Do you remember your first day in a new position? One of the first things you’re told when you get a new job is that you should ask questions. Your employer realized that though you may have been qualified to do the job you were hired for, you would likely need some help as you transitioned to your new role and got to know the new business culture. And, yet, it’s probably safe to say that many of us shy away from asking questions even when we’re encouraged to do so.
Asking for help, along with some things that we do on our own, is often one strategy that is used to get things done. You’ve probably heard many times that when you’re working on a project, you should involve others and delegate some tasks. Rather than sink under a swell of things to do, you should find someone who can lend a hand. In theory, this seems quite logical.
In practice, however, it can be difficult to do. Though we know that the end result can be a good one (e.g. project or task completion, better understanding of policy or practice), many of us don’t utilize this strategy as often as we should. This could be because:
- You think you can or should do it on your own.
- You’re afraid you will come off appearing weak or lacking in skill.
- You’re afraid no one will be willing to help.
Fear of any kind can hold us back and stop us from achieving even the smallest of goals. It’s possible that our fear of asking for something (rather than giving), in part, stems from cultural customs. Some of us may instinctively put others first, often compromising ourselves in the process. Whatever the reasons are for “going it alone,” there are ways to get past the fear and actually get the help you want.
One of the first things you can do is…
- Speak up. When you want to make a change in your life, telling those in your inner circle can provide the support you need to be successful. Similarly, one of the ways to combat your fear of asking for help is to let those around you know that you need a little assistance. You can do this in casual conversation or have a scheduled sit down with a specific person. The key is not to keep it a secret. I’ve often found that saying I need help well in advance of needing it, puts everyone on the alert and gives them a chance to say how they can help.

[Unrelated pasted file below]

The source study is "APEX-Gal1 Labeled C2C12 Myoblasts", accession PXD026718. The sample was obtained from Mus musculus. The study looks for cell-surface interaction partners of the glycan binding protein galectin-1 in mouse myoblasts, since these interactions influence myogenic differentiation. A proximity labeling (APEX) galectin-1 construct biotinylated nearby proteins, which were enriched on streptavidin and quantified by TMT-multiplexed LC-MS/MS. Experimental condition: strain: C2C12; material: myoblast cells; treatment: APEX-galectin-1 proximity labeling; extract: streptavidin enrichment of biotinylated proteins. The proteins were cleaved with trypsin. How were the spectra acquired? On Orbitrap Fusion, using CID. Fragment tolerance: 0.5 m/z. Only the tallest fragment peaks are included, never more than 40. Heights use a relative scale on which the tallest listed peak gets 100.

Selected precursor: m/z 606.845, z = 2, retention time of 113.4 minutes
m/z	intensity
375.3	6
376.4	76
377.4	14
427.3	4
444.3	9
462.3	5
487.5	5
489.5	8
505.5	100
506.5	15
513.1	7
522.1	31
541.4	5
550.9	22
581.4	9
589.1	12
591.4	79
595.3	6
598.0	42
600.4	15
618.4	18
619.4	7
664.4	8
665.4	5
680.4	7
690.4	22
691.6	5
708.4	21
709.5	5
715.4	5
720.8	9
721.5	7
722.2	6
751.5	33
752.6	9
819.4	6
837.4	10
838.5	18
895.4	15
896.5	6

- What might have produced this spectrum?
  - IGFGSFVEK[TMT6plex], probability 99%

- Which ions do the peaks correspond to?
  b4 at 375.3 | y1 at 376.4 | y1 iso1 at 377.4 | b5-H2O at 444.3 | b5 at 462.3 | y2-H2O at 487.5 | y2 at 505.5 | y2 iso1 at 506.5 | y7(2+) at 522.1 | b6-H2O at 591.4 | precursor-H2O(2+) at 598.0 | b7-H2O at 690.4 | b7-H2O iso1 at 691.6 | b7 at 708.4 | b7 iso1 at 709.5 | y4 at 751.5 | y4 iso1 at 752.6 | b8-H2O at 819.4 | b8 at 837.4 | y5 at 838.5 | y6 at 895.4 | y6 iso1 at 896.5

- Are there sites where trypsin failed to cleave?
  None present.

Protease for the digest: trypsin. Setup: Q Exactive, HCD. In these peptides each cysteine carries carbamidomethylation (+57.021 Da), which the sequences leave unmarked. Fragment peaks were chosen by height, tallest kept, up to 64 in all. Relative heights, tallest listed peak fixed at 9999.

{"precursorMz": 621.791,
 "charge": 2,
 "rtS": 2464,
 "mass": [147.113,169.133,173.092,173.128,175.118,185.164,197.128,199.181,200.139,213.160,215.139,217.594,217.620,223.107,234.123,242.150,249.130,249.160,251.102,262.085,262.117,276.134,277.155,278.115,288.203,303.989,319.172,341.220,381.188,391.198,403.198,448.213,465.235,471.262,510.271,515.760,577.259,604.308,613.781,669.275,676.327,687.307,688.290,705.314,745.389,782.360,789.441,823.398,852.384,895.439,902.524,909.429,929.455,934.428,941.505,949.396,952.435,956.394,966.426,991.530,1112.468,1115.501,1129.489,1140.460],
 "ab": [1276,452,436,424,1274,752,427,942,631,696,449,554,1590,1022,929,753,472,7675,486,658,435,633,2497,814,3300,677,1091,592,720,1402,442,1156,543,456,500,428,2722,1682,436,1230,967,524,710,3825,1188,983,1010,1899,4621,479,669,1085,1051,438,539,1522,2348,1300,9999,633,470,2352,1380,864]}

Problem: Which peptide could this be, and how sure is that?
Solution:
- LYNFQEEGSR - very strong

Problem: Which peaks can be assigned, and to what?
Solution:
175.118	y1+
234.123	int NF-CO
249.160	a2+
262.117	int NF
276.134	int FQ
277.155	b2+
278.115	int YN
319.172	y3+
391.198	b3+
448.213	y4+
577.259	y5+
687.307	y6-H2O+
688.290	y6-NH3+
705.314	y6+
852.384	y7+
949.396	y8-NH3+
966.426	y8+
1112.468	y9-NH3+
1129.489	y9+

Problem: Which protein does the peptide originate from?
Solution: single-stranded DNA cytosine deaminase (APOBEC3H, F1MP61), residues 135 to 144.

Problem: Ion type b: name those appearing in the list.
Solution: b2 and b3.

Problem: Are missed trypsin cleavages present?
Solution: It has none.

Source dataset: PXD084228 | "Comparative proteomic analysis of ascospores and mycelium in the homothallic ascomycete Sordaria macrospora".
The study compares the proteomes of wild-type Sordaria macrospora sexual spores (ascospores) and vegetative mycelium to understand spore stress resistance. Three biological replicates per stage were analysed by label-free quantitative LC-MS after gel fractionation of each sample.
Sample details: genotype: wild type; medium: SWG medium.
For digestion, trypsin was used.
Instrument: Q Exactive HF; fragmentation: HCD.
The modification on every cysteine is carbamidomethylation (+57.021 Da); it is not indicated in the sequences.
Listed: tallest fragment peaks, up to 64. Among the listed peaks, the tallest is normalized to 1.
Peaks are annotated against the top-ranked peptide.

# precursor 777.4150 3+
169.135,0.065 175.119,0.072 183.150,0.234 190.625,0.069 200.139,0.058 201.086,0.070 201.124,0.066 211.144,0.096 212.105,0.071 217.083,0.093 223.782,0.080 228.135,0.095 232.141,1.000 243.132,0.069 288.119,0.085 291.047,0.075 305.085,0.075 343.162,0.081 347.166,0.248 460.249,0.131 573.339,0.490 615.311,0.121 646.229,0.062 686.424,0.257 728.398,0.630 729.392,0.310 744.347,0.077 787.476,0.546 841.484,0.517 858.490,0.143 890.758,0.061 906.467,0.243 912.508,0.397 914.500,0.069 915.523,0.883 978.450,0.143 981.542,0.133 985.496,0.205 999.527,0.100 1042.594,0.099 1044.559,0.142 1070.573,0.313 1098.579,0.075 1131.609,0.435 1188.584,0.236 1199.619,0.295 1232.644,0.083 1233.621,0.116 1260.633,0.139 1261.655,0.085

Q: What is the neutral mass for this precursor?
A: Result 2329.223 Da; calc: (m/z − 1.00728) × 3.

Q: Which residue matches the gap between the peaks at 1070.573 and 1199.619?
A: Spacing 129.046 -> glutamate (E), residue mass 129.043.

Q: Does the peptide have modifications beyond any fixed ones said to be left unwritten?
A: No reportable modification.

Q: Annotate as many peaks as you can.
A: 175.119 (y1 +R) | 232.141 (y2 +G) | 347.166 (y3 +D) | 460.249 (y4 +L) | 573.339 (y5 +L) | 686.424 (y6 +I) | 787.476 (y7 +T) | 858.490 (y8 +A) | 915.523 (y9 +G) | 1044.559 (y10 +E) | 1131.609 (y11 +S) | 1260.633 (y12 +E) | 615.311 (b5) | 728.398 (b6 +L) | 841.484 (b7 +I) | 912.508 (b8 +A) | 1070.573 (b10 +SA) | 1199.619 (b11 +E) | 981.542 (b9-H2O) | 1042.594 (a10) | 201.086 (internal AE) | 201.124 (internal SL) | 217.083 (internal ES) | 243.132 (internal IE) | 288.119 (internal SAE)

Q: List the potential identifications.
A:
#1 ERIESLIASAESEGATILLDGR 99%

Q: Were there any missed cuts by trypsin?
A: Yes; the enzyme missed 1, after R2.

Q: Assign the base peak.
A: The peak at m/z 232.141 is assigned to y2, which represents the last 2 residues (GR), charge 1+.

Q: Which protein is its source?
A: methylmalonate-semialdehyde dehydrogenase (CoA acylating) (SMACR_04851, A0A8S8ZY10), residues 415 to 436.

- Stay positive. You might find yourself in a negative tailspin, thinking that no one would be willing to help. But, in reality, the opposite is probably true. Recent studies have found that “people underestimated by as much as 50% the likelihood that others would agree to a direct request for help, across a range of requests occurring in both experimental and natural field settings.” People do tend to want to help, especially when responding to a reasonable request.
- Start small. Help others who want to help you by giving them one or two tasks. It’s much easier to say yes when they’re presented with a short list verses a laundry list of to-do items, and it also helps to…
- Be specific. Be clear about what you want. Instead of saying, “I want help with stuff around the house when you have some time,” ask: “Can you help dust and vacuum next Thursday afternoon?” Giving the details of what you need help with allows for better understanding of the scope of the job. It also lets the person you’re asking decide if it’s really feasible to pitch in given their own schedule.
- Match tasks with skill. Ideally, you will want to match a task with someone who (a) already has a high comfort level with the task and/or (b) has a real interest in doing it. You’ll be more likely to get the result you’re looking for and they won’t feel unduly burdened when you get the right person for the job. If your car broke down, you would hire a mechanic to fix the problem instead of the plumber.
It may take a bit of practice and you might choose to ask for help with only one or two particular things. Keep the end goal in mind and remember that, more often than not, our friends, family members, and coworkers want to see us succeed and are usually willing to contribute to that success. Just remember to thank them when you’ve made it through the weeds and return the favor when requested.